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Shadow Complex

Platform(s): PC, PlayStation 4, Xbox 360, Xbox One
Genre: Action
Publisher: Microsoft Game Studios
Developer: Chair Entertainment Group
Release Date: Aug. 19, 2009


Xbox Live Arcade Preview - 'Shadow Complex'

by Chris "Atom" DeAngelus on Aug. 12, 2009 @ 9:00 a.m. PDT

Shadow Complex features old school side-scroller design combined with cutting-edge gameplay and high-definition graphics.

Metroid is a franchise that is almost unique. They're large, open-world games that encourage players to explore and advance at their own pace. Other games that borrowed the formula, like Castlevania, were never quite the same, as they were more focused on combat and RPG elements than the exploration. Sadly, Metroid has moved away from its 2-D roots in its recent offerings, with all the most recent games being first-person 3-D titles. Shadow Complex is a love letter to the old-school Metroid franchise in every way. While unconnected to Nintendo's franchise, it is built around the idea of making a Metroid game that isn't Metroid. The end result is something that many gamers have been waiting for since Metroid Fusion: a new 2-D Metroid-style game.

Shadow Complex is set in the same universe as "Ender's Game," author Orson Scott Card's "Empire" novel, which is set in present-day United States. The President and the Vice President have been assassinated, and the culprits appear to be a strange and highly advanced splinter group called the Progressive Restoration, who seek to take over America and lead it into a new era of glory similar to the Roman Empire. Shadow Complex opens up just before the VP is assassinated. Players are put in control of Jason Fleming, an average fellow who, along with his girlfriend Claire, go on a hiking expedition, blissfully unaware of the events. The pair ends up at a cave complex, which is secretly home to the Restoration's soldiers. Claire is captured, and Jason is forced to sneak into the complex and rescue her while attempting to thwart the Restoration's attempt to create a super weapon.

Shadow Complex is, at heart, a Metroid clone. The game isn't shy about this, and everything, from the basic gameplay to the in-game map, is heavily inspired by Nintendo's classic franchise. As such, you've got a pretty good idea of what to expect from Shadow Complex. The game is built like the classic Metroid titles and is a 2-D platformer. It's heavily built around exploration and finding your way through the mysterious complex while trying to find various items, equipment and power-ups to make yourself more powerful. The most notable of these is the Omega Suit, a special suit of power armor that enhances all of Jason's abilities and can be upgraded with special modules found around the complex.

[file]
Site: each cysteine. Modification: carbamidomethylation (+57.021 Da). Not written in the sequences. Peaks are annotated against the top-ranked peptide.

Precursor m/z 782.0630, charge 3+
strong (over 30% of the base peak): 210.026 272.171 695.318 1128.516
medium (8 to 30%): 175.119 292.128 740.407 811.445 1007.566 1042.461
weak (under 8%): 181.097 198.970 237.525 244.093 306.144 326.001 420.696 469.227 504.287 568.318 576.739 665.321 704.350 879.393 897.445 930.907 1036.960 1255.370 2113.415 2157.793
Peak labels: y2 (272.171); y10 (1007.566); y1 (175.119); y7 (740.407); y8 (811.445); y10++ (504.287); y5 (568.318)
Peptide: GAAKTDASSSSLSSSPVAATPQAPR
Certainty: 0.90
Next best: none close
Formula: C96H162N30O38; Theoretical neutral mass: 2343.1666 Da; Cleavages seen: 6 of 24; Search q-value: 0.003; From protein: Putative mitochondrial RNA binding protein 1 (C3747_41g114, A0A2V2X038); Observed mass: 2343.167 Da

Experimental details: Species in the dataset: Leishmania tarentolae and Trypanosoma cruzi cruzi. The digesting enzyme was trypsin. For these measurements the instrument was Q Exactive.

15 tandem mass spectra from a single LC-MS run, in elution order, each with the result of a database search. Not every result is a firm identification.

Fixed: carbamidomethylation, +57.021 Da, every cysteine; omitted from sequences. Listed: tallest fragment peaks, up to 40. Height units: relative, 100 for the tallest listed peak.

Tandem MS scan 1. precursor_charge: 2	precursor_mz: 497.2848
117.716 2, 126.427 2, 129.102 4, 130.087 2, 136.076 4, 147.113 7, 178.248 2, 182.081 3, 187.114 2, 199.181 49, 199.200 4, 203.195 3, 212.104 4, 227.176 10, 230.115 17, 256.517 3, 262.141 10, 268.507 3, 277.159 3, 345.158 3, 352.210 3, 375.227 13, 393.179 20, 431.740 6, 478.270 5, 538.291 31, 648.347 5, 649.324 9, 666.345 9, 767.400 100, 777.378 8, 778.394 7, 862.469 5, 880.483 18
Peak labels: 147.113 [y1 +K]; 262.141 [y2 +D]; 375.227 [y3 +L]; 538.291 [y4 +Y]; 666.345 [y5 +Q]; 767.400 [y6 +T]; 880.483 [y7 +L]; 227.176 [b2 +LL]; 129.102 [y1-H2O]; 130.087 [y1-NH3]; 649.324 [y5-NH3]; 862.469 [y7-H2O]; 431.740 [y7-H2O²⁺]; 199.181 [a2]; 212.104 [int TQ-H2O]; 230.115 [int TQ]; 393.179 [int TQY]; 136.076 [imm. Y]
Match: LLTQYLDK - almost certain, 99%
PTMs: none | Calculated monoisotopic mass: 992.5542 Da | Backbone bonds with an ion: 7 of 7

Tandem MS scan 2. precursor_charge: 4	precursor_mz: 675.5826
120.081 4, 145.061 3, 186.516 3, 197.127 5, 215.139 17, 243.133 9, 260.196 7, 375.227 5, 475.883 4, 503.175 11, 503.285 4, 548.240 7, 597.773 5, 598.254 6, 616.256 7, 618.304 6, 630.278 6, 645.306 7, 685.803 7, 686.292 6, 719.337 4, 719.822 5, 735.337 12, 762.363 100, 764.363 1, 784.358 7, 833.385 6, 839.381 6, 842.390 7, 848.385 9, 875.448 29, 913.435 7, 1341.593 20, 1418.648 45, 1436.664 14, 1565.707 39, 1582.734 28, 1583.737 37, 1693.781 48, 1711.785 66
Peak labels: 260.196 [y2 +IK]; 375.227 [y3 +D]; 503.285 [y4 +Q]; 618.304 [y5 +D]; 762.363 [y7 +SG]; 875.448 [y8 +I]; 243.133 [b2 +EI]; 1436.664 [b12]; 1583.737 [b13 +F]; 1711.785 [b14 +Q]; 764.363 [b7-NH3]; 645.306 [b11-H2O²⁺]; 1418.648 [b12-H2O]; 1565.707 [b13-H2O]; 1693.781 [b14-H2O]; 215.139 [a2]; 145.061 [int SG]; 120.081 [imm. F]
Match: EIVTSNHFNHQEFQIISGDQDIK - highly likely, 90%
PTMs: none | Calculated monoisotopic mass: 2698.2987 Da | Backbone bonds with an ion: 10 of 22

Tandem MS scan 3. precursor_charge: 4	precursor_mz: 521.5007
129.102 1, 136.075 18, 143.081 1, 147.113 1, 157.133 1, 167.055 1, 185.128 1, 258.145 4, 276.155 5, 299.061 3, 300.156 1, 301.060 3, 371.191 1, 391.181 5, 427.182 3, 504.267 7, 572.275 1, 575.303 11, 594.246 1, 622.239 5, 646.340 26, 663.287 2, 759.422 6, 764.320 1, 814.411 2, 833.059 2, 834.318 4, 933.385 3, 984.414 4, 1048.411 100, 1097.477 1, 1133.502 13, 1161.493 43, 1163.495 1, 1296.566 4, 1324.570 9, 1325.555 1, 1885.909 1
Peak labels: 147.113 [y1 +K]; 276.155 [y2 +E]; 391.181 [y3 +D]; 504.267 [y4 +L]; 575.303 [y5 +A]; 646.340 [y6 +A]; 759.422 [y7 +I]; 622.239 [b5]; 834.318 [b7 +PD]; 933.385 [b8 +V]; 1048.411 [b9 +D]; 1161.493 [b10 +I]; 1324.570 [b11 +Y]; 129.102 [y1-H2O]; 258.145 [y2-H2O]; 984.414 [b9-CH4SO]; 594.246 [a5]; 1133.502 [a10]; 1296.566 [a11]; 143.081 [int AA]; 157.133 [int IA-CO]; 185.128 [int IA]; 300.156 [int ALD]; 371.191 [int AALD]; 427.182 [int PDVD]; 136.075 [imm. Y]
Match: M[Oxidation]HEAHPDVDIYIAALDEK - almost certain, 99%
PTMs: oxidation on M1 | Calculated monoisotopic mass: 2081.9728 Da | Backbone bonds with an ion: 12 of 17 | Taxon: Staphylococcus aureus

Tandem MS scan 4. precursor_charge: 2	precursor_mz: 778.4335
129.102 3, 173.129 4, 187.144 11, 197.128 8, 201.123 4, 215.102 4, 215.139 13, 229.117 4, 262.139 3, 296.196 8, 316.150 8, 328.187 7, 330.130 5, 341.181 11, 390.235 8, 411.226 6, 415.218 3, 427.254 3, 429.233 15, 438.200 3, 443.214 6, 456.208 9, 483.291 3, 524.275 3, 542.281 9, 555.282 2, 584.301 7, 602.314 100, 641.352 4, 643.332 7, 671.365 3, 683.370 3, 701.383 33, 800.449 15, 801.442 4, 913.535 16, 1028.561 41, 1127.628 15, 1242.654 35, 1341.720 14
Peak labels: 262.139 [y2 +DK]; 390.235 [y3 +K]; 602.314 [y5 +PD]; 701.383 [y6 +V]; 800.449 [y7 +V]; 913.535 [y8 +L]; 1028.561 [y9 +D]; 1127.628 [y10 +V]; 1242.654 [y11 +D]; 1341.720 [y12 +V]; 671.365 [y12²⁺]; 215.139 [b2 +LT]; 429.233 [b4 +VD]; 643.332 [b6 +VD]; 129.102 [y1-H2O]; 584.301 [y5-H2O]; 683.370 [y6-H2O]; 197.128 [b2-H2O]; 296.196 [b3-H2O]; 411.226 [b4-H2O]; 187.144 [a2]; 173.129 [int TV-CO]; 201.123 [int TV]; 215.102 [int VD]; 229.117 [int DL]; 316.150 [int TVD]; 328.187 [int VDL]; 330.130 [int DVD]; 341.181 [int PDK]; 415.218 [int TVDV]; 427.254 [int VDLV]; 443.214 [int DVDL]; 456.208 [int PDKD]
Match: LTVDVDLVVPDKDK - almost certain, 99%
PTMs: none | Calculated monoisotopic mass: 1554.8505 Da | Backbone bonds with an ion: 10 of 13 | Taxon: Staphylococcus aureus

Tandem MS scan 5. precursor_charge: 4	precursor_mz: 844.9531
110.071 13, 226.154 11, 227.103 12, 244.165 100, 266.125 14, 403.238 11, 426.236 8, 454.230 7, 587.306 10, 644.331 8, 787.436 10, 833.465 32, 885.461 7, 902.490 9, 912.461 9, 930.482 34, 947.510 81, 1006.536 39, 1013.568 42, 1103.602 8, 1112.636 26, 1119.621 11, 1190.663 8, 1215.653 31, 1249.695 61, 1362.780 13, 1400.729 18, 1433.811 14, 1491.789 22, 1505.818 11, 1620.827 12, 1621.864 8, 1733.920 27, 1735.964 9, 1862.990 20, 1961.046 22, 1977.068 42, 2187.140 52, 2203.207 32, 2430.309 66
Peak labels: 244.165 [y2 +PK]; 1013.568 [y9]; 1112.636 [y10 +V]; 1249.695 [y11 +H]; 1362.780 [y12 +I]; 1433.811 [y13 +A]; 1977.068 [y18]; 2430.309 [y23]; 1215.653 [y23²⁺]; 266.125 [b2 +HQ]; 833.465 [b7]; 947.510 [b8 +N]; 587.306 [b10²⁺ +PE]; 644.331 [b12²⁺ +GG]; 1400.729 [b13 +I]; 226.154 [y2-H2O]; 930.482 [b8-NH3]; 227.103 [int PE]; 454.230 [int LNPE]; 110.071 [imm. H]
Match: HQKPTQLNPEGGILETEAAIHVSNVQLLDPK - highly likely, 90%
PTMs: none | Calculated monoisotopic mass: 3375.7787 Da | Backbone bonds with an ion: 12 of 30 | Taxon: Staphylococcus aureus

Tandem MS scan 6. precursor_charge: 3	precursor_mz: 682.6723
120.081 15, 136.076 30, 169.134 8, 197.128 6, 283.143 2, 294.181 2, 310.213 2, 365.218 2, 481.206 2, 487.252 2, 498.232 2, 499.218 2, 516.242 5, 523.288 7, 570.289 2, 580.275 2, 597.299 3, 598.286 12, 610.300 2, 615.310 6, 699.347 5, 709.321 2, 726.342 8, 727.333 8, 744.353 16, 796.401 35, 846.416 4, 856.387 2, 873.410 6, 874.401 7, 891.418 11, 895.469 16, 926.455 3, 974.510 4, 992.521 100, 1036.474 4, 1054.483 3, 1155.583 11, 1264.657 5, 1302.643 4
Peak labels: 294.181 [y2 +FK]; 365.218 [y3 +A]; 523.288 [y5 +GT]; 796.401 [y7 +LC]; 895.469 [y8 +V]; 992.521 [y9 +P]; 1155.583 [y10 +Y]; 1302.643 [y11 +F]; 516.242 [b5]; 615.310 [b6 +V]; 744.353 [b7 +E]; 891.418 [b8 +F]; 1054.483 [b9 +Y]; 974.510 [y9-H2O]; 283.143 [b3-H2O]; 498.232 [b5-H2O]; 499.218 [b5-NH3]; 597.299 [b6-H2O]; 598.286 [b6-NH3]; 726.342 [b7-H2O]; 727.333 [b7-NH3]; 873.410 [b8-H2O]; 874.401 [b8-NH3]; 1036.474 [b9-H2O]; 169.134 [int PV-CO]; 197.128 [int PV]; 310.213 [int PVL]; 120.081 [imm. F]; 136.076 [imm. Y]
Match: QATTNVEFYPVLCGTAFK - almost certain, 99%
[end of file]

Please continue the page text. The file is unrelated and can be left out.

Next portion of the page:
However, in a deviation from Metroid, items are not your only way to level up. As you advance through the game, you'll earn experience points for completing various tasks. Killing enemies earns you a minuscule amount of experience points. You can multiply this by defeating enemies with headshots or melee attacks, each of which adds a temporary multiplier. The real way to earn experience is to either defeat the game's boss creatures or to explore the map. For every square of the map you explore, you'll gain experience points. For those who worry this means "grinding for levels," fear not. The abilities you gain from this are simply icing on the cake and aren't required to progress in the game. You'll simply gain small boosts to Jason's basic abilities, such as his accuracy with guns. Every 10 levels, you gain a more significant boost, such as a permanent increase to your health.

Combat in Shadow Complex is a touch different from the Metroid games. Like Samus Aran, Jason has a series of weapons that he can use. His primary weapon, the gun, has infinite ammo, though you'll occasionally have to pause to reload. In addition to his gun, Jason will eventually find grenades, missiles, a foam gun and various other weapons and abilities to use. With the exception of his main gun, Jason has limited ammo for all of his weapons. It's very similar to Metroid on the surface, but rather different under the hood.

Generally, combat has more in common with modern-day FPSes than Metroid, at least early on. The game is technically 2.5-D, and you'll have to deal with enemies in the background in addition to those to the left and right. You can also perform a special instant-kill melee attack on foes if you get up close and press the B button, something that Samus Aran could never do. Since you're facing heavily armed soldiers as opposed to random aliens and monsters, cover plays a much bigger factor in your game. You can duck behind boxes or metal plates to limit the damage that enemies can do to you and then pop out to counter with a burst of your own gunfire. However, as Jason gets more equipment, this starts to be less of a factor. Once you have a powerful Omega Suit, you can run through stages, blowing away enemies with highly advanced weapons while their bullets plink off your armor.